The survey responses are clear: over the next twenty years, climate phenomena will present severe and catastrophic levels of security risk. The increase in severity that expert respondents anticipate over the next two decades is stark. Whether because continued warming means that climate impacts will increase in severity and frequency over time, or due to a pessimism about society’s ability to handle the compound effects of these impacts at once, these responses suggest that climate security risks will become more dangerous in the years to come.
Though respondents perceive climate security threats as generally low-to-moderate now (2021), they see those risks quickly growing in severity over the next decade. As soon as ten years from now, a majority of climate phenomena will pose high-to-catastrophic levels of risk to security. Twenty years from now, respondents expect very high levels of risk along nearly every type of climate security impaact.
Particularly concerning in the short-term will be direct environmental impacts, including precipitation changes, sea-level rise, and more severe natural disasters, as well as the subsequent effects that those impacts will pose to agricultural, economic, and healthcare systems worldwide. This suggests that nations should prioritize investment in disaster-relief and insurance systems, while focusing on bolstering critical infrastructure against increasing vulnerabilities.
Respondents found a variety of different climate security phenomena to pose risks, depending on the time period in question. A few risks were consistently deemed more severe than others, specifically Increased Natural Disasters, Infectious Diseases, Forced Displacement, Precipitation Change, Increased Inequality, and Population Center Disruptions.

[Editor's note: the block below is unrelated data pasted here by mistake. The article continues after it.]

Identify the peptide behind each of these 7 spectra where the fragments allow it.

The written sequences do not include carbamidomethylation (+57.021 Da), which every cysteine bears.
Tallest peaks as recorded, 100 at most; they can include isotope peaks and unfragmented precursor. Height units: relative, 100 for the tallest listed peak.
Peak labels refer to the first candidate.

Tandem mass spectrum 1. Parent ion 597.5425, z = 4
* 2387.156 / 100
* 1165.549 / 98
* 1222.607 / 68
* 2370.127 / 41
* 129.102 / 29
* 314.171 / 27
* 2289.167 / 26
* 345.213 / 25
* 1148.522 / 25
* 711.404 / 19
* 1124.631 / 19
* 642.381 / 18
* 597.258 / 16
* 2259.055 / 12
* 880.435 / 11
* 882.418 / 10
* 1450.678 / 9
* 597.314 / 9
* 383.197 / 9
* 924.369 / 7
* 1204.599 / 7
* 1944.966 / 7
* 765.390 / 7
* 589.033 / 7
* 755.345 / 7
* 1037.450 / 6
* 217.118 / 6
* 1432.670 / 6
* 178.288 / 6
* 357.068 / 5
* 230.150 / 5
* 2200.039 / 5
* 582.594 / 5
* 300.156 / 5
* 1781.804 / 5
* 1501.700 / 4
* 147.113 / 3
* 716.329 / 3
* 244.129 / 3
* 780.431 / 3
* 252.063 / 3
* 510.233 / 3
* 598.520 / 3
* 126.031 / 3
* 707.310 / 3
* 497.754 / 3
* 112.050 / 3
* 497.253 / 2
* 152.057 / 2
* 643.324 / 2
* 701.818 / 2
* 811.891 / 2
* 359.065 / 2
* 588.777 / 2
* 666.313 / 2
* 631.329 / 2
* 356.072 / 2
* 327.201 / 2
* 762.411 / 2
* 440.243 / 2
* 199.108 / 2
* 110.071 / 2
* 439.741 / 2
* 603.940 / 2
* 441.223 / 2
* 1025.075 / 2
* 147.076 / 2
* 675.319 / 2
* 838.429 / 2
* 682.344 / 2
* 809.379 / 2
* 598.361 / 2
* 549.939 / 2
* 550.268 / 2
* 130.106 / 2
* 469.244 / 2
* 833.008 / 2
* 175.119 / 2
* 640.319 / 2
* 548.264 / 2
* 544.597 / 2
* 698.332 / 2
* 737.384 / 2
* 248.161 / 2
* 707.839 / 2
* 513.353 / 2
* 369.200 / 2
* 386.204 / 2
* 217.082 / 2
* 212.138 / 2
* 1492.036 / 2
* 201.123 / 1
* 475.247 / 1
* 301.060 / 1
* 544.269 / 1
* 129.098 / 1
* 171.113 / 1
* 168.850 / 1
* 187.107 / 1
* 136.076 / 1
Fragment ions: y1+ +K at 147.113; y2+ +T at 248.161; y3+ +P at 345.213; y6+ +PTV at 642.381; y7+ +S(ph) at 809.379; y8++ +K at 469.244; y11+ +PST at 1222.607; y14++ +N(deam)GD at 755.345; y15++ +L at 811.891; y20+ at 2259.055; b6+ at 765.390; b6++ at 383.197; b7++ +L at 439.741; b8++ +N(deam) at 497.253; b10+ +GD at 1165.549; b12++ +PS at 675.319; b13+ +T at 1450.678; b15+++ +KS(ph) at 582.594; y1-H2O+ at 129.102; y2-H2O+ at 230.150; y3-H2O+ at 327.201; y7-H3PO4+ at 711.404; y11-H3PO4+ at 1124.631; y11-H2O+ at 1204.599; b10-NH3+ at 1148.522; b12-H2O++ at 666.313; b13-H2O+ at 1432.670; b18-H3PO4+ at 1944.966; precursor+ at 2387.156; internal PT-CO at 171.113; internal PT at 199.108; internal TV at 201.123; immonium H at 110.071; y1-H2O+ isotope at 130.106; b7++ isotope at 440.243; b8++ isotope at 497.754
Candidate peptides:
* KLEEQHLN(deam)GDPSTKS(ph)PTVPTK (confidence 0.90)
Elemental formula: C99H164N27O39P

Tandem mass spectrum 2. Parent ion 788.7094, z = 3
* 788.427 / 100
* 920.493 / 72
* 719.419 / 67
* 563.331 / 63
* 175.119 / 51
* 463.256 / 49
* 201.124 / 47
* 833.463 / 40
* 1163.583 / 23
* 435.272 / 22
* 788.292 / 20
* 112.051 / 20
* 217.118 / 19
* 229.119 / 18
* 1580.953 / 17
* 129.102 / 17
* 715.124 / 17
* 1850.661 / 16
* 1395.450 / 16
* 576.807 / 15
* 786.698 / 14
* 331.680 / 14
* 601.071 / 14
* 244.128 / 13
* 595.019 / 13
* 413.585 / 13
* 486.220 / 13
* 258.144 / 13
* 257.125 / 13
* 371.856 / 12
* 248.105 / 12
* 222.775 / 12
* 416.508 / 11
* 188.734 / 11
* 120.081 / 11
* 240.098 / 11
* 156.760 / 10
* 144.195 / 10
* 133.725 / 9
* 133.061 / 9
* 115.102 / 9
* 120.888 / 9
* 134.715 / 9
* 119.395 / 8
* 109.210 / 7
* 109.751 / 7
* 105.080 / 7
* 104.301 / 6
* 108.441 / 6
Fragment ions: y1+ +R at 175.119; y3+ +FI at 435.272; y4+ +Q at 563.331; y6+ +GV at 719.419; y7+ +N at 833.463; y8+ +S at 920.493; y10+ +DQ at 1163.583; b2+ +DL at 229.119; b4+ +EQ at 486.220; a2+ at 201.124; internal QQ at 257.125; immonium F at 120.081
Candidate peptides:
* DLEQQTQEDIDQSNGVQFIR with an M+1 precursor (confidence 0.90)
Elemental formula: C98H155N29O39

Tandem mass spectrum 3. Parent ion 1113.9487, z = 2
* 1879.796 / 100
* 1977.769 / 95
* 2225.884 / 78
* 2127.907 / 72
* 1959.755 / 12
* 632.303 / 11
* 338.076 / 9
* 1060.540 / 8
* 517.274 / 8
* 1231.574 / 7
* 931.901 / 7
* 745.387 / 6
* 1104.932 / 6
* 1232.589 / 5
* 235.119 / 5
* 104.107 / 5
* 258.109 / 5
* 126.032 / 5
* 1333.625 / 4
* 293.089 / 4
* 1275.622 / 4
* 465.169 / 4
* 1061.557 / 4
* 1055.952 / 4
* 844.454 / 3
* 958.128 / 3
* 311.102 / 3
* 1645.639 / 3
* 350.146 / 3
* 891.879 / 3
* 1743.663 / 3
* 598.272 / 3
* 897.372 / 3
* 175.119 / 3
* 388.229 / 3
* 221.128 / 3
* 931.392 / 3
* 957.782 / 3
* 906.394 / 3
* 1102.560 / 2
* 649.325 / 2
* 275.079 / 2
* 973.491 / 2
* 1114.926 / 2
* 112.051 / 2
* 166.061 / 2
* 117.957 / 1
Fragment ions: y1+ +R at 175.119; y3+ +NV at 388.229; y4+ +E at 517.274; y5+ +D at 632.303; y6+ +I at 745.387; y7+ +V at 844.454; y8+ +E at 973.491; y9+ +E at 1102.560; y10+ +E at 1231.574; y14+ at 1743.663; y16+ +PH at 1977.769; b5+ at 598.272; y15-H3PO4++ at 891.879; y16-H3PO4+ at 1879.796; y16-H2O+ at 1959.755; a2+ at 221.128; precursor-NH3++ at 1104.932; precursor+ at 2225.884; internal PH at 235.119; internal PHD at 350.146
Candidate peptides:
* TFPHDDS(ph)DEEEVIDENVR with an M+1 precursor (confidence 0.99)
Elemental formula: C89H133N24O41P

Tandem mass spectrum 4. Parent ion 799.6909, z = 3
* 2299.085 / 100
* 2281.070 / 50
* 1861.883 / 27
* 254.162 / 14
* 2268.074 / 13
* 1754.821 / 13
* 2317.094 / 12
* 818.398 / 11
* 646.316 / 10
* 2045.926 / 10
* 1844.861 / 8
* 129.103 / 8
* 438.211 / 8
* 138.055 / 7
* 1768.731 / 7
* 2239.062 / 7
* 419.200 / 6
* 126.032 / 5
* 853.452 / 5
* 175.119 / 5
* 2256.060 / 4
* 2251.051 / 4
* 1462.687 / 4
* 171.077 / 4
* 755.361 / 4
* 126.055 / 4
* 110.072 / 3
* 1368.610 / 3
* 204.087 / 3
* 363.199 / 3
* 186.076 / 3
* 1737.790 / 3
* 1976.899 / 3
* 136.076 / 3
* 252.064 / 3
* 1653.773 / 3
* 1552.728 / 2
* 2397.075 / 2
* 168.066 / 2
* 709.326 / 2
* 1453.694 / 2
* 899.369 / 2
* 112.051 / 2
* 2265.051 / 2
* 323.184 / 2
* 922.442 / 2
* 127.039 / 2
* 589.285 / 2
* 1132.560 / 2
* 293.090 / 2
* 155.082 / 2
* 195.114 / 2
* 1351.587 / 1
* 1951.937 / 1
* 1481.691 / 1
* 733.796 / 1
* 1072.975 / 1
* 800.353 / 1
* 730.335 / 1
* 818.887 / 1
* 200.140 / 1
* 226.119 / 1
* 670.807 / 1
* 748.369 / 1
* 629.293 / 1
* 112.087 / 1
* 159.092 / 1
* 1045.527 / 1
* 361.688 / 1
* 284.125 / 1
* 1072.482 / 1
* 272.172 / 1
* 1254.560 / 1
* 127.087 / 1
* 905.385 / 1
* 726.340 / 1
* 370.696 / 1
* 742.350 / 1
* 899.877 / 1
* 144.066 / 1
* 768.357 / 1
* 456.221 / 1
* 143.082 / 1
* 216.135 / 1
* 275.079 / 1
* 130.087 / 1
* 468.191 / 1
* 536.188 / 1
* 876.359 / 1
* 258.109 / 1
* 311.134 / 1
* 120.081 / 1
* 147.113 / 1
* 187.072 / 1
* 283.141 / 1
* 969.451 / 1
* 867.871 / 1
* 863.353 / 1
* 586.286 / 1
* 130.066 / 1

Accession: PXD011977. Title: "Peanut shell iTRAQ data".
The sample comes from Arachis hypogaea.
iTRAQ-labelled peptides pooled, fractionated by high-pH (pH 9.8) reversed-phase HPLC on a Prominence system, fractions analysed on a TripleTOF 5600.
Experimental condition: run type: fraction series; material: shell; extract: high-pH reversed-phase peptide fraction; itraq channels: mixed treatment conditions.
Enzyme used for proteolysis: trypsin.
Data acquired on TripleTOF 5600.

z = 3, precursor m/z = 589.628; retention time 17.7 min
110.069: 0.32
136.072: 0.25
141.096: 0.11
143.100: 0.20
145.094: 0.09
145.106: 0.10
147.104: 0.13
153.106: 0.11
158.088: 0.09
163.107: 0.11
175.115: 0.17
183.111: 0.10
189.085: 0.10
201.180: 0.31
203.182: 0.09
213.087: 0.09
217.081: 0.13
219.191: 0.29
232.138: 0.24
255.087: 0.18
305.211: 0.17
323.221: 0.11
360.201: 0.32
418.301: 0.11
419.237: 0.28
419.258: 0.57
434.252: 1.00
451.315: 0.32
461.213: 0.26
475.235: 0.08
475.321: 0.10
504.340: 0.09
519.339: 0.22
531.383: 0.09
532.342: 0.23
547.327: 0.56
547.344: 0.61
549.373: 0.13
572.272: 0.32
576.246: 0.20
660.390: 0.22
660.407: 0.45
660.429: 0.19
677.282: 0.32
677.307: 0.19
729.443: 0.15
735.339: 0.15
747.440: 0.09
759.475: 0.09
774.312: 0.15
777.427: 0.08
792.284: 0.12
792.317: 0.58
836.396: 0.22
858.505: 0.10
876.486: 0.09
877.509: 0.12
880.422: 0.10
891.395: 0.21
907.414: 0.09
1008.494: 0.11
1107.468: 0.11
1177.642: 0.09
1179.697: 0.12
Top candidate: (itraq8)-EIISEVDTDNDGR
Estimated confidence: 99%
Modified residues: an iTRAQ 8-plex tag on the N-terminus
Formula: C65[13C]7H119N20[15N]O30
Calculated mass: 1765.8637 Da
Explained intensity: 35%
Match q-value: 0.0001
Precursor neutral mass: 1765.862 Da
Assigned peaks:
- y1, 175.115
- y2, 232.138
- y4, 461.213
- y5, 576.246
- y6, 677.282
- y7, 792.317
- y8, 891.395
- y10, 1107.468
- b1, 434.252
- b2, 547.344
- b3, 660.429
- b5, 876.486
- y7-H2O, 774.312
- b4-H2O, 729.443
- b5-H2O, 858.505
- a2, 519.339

Interestingly, this surveyed group of defense and security experts were far less worried about the risks posed to military installations, missions, and institutions than the risks posed to society as a whole. Even by 2041, risks to the “military security” category of threats, including military over-reliance, mission failures, and the degradation of key alliances, were ranked as less severe than those to other human security categories, such as food, water, economics, and infrastructure. This suggests that the most pressing threats to security come from the disruption of social systems, rather than from traditional military threats. This consideration should be understood alongside the finding that “instability within nations” was ranked consistently more severe, across all time periods, than “instability between nations.” These findings suggest that to prepare security establishments to confront climate security risks effectively, training and planning operations will need to adjust to account for a broader understanding of threats to society, rather than simply to traditional national security considerations.